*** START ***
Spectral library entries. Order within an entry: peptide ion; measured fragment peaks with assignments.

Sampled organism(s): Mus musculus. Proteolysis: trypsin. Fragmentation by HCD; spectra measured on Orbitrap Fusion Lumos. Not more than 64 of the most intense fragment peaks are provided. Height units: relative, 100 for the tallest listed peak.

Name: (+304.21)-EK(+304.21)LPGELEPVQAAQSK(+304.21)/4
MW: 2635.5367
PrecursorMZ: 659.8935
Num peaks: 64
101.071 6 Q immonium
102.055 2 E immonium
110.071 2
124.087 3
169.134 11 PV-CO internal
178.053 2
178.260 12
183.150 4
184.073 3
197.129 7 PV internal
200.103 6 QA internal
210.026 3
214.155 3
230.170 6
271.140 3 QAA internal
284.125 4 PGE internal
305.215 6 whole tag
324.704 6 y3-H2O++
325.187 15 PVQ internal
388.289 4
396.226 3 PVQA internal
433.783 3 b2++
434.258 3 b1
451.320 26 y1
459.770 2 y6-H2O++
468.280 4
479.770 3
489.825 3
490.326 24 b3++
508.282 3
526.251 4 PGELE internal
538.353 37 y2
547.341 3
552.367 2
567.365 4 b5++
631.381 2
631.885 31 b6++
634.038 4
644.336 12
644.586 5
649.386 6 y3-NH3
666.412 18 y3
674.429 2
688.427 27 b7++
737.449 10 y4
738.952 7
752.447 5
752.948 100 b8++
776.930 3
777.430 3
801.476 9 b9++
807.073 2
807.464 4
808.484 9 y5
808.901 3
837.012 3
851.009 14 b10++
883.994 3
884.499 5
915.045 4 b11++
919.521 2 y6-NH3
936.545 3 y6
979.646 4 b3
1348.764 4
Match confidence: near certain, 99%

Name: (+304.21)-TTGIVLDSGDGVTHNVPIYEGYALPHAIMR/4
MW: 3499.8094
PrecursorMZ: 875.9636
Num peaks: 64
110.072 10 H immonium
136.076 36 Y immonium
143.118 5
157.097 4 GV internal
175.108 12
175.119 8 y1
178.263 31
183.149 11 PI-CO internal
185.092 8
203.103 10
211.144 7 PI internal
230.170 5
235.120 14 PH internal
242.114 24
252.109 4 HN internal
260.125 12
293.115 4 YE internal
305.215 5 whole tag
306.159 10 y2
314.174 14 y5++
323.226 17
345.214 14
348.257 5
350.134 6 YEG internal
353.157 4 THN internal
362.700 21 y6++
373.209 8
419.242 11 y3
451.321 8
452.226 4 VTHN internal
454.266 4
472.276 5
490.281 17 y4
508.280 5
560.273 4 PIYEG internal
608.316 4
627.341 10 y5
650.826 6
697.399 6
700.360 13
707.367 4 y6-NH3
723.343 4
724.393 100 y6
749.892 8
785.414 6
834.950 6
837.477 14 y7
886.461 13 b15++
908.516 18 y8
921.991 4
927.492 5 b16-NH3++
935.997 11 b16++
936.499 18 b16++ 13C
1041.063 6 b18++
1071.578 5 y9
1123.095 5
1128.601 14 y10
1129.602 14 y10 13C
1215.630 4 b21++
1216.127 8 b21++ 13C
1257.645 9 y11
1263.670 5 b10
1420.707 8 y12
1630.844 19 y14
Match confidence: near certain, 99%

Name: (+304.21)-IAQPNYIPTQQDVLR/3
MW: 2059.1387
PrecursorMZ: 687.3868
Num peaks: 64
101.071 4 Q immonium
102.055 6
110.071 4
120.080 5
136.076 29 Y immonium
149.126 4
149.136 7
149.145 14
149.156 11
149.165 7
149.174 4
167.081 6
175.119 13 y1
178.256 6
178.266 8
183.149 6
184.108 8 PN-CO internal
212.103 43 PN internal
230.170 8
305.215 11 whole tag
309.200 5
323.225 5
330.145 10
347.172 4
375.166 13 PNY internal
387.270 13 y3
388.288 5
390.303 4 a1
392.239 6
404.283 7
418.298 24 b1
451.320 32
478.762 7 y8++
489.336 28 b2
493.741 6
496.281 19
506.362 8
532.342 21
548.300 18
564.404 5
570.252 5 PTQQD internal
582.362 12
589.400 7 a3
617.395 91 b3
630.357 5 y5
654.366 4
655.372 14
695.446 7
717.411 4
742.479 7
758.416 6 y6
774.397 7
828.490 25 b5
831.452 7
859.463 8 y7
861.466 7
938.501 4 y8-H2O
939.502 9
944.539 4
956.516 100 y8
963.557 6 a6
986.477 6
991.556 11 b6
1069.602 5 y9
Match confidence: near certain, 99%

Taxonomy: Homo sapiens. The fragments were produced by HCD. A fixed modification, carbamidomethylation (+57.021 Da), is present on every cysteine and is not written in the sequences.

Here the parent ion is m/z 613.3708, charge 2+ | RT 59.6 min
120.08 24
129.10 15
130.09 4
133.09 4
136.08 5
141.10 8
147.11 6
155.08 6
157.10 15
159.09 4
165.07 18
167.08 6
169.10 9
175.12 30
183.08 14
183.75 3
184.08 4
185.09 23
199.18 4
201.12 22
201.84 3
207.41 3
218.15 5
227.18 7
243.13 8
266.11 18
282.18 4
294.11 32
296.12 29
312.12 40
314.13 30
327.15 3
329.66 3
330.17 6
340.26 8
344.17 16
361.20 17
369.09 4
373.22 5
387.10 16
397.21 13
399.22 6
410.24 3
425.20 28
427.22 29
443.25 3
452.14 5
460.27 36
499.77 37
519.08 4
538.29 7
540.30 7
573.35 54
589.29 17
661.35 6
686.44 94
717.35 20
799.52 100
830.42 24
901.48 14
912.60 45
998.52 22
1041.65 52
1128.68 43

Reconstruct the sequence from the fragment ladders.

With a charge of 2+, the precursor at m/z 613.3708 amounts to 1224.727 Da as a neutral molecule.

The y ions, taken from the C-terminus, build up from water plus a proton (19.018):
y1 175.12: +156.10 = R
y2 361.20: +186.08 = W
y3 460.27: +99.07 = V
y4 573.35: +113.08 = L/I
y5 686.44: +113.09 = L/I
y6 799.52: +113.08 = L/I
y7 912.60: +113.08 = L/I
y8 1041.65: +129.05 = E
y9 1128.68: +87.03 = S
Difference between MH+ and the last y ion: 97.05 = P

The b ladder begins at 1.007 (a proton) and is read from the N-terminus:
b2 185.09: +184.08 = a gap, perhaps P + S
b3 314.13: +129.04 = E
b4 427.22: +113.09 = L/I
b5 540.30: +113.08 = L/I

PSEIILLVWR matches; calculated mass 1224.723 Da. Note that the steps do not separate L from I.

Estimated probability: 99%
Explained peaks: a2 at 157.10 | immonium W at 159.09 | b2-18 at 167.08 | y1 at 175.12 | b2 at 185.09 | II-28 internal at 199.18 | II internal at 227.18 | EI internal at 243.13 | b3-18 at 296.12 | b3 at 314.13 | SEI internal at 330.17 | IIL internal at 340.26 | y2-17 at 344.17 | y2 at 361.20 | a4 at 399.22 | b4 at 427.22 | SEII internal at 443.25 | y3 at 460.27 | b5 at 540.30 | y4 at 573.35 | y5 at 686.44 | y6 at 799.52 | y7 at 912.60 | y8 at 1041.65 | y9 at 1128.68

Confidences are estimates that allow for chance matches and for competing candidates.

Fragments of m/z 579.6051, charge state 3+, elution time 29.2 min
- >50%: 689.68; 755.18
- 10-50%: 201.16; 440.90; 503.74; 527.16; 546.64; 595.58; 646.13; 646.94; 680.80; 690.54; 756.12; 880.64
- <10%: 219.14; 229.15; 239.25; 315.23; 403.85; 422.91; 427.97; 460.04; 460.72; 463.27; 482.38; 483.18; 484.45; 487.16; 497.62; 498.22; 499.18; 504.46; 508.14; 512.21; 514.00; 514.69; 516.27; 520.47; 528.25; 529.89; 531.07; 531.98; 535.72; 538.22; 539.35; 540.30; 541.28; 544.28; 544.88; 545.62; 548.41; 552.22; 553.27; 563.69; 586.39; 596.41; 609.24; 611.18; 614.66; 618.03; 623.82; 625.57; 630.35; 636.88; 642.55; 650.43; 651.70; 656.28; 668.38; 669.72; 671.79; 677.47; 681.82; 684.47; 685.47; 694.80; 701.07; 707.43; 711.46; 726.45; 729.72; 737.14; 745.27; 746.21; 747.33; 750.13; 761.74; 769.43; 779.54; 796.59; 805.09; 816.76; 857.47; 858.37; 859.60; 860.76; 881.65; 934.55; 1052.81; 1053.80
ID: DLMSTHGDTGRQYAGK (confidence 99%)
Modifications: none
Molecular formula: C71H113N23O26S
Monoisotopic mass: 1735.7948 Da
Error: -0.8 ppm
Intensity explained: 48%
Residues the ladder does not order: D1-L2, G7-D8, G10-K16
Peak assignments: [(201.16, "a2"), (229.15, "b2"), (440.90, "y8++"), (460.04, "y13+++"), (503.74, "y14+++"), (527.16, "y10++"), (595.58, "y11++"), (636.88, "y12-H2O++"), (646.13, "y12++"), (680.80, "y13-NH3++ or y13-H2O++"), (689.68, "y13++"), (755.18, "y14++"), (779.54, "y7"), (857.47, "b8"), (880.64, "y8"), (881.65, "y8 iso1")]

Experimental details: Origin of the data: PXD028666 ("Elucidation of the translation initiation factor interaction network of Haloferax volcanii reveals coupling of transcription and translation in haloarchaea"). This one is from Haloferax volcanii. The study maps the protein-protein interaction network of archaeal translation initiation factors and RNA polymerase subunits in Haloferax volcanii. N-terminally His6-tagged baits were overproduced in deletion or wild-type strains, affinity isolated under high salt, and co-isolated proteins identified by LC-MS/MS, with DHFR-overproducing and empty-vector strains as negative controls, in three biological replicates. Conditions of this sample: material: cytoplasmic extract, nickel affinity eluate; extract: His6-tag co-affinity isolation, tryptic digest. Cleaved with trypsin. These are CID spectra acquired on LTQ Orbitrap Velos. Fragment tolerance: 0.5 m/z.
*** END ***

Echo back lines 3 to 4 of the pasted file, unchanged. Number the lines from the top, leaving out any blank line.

Name: (+304.21)-EK(+304.21)LPGELEPVQAAQSK(+304.21)/4
MW: 2635.5367